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|Year : 2020 | Volume
| Issue : 2 | Page : 224-227
News from the world of oncology
|Date of Submission||24-Apr-2020|
|Date of Decision||24-Apr-2020|
|Date of Acceptance||25-Apr-2020|
|Date of Web Publication||17-May-2020|
Source of Support: None, Conflict of Interest: None
|How to cite this article:|
. News from the world of oncology. Indian J Cancer 2020;57:224-7
| » Swiss Smart Bra: a New Cancer Screening Modality|| |
Breast cancer is the most frequent cause of cancer death in women worldwide. Although majority of the breast cancers in US are detected by screening, even then, it remains the second most common cause of cancer death there. The situation is much worse in India where majority of the breast cancers come to the notice only when symptomatic. To cut the long story short, screening, which is the cancer detection method/procedure, in asymptomatic women results in the detection of cancer at the earliest possible stage to achieve better treatment outcomes. Presently available methods for screening are sonomammography, X-ray mammography, tomosynthesis, and MR mammography. All modalities have their absolute and relative indications and certain contraindications. Of course, the one with minimum side effects is sonomammography. Efforts to improve the accuracy and accessibility of sonomammography will be the most user-friendly step. One such smart move is attempted by students from the Swiss university. According to a news published in “healthcare-in-europe.com ” on Apr 7, 2020, this smart-clothing technology is fitted with multiple small piezoelectric crystals along with a plastic material which will act as a lubricant, designed to detect cancer at the earliest stages. It uses a noninvasive, painless method based on frequent ultrasound monitoring. Researchers of this award-winning innovation claim that the bra will be out in the market in 2021. The first target population will be the already diagnosed patients undergoing systemic treatment, where they can monitor the tumor size on a daily basis. Thereafter, the product will be opened to the high-risk ladies with a strong genetic predisposition and finally, it will be accessible to anyone who is interested. Technically, it will be a miniature ultrasound, which will continuously monitor the breast tissue. The user will get alerted in case a suspicious mass is perceived by the sensor.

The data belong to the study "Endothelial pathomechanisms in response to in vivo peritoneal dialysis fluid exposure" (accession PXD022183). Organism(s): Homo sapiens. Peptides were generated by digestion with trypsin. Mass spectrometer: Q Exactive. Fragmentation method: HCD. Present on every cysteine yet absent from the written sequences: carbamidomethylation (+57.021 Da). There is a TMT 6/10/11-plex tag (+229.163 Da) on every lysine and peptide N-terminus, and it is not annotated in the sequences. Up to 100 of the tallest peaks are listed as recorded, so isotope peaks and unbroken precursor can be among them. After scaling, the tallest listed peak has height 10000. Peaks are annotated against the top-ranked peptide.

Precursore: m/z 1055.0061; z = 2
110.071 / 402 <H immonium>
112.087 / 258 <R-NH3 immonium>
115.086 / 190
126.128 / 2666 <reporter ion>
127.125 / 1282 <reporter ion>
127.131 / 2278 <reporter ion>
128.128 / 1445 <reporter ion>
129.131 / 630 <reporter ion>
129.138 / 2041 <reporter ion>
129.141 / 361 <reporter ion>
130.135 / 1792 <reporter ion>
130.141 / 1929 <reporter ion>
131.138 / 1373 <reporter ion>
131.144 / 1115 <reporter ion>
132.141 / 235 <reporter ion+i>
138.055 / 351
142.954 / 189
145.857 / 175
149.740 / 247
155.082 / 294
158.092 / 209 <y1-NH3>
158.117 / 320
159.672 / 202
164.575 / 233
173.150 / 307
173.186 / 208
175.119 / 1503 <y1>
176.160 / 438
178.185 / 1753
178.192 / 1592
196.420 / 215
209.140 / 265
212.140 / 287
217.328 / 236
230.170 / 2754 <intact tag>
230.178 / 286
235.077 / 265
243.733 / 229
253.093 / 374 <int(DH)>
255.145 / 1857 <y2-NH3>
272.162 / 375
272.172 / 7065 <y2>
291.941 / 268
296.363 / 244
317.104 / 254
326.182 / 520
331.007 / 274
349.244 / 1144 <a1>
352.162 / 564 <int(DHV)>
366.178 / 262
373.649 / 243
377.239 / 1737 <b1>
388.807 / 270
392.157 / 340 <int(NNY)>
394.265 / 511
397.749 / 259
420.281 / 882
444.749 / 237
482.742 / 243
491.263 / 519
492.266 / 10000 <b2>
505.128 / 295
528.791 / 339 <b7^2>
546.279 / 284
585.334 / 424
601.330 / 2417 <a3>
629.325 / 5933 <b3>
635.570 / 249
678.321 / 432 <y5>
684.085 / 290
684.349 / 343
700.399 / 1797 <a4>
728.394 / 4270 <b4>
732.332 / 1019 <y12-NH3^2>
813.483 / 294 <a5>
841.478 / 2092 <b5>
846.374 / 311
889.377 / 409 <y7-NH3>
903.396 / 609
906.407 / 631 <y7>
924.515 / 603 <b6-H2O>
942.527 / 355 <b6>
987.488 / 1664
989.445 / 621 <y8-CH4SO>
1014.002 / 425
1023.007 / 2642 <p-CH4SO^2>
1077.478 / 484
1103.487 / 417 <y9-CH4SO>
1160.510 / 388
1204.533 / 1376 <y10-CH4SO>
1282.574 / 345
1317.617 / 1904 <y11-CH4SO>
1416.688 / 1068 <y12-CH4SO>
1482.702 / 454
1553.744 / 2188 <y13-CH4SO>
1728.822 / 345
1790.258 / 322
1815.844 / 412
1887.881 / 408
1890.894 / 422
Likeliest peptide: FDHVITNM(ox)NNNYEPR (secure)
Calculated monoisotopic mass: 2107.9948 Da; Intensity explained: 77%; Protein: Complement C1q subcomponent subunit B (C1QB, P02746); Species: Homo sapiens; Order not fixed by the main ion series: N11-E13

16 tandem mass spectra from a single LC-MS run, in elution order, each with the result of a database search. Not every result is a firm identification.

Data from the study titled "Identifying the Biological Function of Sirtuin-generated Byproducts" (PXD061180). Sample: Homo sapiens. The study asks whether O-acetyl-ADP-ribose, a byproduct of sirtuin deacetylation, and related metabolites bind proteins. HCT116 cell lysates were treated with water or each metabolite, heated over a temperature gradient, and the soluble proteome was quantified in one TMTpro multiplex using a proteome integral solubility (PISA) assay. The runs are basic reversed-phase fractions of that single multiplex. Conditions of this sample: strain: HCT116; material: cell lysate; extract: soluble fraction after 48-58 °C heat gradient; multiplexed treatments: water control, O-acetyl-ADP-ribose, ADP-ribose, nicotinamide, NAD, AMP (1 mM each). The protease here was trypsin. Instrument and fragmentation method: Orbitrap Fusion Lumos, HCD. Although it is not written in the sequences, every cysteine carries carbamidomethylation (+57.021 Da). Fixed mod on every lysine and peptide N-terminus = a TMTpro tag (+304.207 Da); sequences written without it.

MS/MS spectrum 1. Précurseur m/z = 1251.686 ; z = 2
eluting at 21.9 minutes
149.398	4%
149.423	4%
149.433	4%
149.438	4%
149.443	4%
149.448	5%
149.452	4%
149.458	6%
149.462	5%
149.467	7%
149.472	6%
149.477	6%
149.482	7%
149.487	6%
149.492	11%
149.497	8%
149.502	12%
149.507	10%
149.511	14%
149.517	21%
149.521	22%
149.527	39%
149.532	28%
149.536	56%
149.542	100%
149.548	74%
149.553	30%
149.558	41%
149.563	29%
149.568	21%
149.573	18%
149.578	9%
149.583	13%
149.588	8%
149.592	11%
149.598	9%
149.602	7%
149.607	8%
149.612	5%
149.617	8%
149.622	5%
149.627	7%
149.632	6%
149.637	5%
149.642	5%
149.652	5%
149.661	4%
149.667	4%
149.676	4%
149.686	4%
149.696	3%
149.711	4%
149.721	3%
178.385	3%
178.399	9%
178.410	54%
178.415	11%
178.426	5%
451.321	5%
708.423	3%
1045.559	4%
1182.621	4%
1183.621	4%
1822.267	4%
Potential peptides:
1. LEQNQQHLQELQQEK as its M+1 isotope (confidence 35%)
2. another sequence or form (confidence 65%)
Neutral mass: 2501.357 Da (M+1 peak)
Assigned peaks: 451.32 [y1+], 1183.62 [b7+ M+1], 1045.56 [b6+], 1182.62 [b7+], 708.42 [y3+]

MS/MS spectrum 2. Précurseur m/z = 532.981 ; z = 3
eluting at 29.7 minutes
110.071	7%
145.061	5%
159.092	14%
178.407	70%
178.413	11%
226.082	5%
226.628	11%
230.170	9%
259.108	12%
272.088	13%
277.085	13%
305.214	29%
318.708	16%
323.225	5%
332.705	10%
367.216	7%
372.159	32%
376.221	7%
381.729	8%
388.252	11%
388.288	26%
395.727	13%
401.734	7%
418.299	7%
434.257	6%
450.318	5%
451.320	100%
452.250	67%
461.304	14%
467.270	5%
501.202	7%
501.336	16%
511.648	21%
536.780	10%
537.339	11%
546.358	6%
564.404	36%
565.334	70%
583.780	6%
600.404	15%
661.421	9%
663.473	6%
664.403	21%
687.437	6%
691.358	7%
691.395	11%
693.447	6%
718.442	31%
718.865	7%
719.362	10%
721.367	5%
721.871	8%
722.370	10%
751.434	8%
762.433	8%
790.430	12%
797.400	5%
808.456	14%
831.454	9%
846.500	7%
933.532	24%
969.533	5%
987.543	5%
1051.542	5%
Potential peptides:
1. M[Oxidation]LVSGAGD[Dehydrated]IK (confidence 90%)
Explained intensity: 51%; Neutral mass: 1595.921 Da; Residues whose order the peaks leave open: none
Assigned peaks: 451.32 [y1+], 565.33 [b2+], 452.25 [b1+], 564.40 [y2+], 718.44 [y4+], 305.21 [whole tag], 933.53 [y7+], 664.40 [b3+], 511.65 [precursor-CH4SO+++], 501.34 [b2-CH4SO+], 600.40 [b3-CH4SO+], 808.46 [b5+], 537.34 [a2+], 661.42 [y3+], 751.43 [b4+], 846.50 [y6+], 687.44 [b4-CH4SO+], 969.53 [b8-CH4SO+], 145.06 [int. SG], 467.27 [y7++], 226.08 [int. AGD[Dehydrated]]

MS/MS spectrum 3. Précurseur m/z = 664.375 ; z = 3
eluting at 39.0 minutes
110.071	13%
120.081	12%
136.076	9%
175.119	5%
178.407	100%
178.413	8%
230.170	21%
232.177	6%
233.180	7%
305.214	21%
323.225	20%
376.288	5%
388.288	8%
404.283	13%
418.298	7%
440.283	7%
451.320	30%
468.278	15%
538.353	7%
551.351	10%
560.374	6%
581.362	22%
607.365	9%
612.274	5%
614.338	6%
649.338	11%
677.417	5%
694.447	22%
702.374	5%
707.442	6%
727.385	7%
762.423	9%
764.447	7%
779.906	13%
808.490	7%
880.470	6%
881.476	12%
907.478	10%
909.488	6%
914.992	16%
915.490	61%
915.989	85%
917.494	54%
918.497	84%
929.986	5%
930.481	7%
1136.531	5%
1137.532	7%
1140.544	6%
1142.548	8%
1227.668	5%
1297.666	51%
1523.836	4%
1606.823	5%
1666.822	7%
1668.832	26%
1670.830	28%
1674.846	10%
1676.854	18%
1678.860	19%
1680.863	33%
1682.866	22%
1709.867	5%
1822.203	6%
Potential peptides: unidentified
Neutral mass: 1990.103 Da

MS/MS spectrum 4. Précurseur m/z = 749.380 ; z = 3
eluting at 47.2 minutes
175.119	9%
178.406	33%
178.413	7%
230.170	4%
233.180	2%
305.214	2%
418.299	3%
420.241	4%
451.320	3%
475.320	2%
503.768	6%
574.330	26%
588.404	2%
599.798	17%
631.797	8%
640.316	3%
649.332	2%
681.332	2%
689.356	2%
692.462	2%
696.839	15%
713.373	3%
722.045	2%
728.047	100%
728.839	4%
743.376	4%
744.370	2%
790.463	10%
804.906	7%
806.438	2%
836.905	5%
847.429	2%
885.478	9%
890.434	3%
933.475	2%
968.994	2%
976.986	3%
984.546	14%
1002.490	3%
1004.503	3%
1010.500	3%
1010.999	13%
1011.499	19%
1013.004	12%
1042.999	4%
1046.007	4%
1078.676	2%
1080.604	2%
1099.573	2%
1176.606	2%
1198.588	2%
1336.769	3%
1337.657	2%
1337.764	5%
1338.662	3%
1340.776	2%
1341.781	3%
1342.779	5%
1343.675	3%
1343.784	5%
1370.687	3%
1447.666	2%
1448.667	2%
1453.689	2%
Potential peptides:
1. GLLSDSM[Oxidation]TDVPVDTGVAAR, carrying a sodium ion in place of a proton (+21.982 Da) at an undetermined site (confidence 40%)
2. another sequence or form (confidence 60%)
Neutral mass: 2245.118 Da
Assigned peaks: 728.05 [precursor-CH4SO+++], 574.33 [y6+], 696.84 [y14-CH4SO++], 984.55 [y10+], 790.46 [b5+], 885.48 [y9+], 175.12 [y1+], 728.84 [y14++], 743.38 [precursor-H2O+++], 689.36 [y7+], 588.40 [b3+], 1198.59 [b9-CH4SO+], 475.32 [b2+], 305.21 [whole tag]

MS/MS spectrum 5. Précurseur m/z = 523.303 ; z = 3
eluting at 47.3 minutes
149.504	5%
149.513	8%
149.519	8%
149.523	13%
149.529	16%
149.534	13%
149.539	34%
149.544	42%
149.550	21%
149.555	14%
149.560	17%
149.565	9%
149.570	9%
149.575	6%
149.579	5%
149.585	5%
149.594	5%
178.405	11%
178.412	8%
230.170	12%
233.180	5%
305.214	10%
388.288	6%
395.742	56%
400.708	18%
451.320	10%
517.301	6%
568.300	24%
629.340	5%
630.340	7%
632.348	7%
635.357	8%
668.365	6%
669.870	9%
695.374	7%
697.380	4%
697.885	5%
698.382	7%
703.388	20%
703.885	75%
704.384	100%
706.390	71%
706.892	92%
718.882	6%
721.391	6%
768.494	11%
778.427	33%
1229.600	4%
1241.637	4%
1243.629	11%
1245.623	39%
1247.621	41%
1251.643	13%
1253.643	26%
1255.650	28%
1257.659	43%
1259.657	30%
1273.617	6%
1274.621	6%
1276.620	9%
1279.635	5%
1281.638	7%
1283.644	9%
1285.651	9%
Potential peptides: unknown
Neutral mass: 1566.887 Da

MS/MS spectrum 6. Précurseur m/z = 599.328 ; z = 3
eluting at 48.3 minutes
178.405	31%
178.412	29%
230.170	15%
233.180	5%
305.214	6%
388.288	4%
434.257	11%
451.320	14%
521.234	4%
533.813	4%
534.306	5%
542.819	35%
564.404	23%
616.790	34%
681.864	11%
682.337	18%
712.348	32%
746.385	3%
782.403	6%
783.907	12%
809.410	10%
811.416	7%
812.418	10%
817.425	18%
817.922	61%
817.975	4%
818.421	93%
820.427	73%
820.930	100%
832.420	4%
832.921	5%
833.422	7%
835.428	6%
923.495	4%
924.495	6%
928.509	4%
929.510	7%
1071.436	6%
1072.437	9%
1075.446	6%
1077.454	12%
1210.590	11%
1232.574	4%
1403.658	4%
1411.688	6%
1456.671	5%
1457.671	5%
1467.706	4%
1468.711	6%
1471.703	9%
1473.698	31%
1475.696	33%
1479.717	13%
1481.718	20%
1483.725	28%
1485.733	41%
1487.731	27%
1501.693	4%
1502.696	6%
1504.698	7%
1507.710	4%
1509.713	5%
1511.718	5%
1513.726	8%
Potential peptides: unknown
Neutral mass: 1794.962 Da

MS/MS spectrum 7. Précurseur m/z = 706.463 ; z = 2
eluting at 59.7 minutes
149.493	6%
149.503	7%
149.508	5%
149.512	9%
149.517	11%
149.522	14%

Right now, the field of screening mammography is looking forward to the revolutionary advancements through artificial intelligence, which is going to impact the healthcare sector in a big way. Smart bra technology, being devoid of radiation exposure can totally transform this further. Researchers also claim that apart from early detection, this technology may have some therapeutic role in the form of inducing apoptosis in the cancerous cells; however, there is no scientific evidence to support such a claim. In the opinion of a medical oncologist from Udaipur, Dr. Manoj Mahajan “If proven clinically successful in the needy patients, this technique will not only alleviate procedure-related pain associated with current screening methods but also reduce or avoid the cumulative radiation exposure for screening by X-ray mammography. ” Of course, this sounds interesting and promising, but bringing anything from bench to bedside in medicine requires well planned randomized clinical trials. Hence, whether and when such a modality gets its way through up to an oncologist's prescription pad is a question the time will have to answer.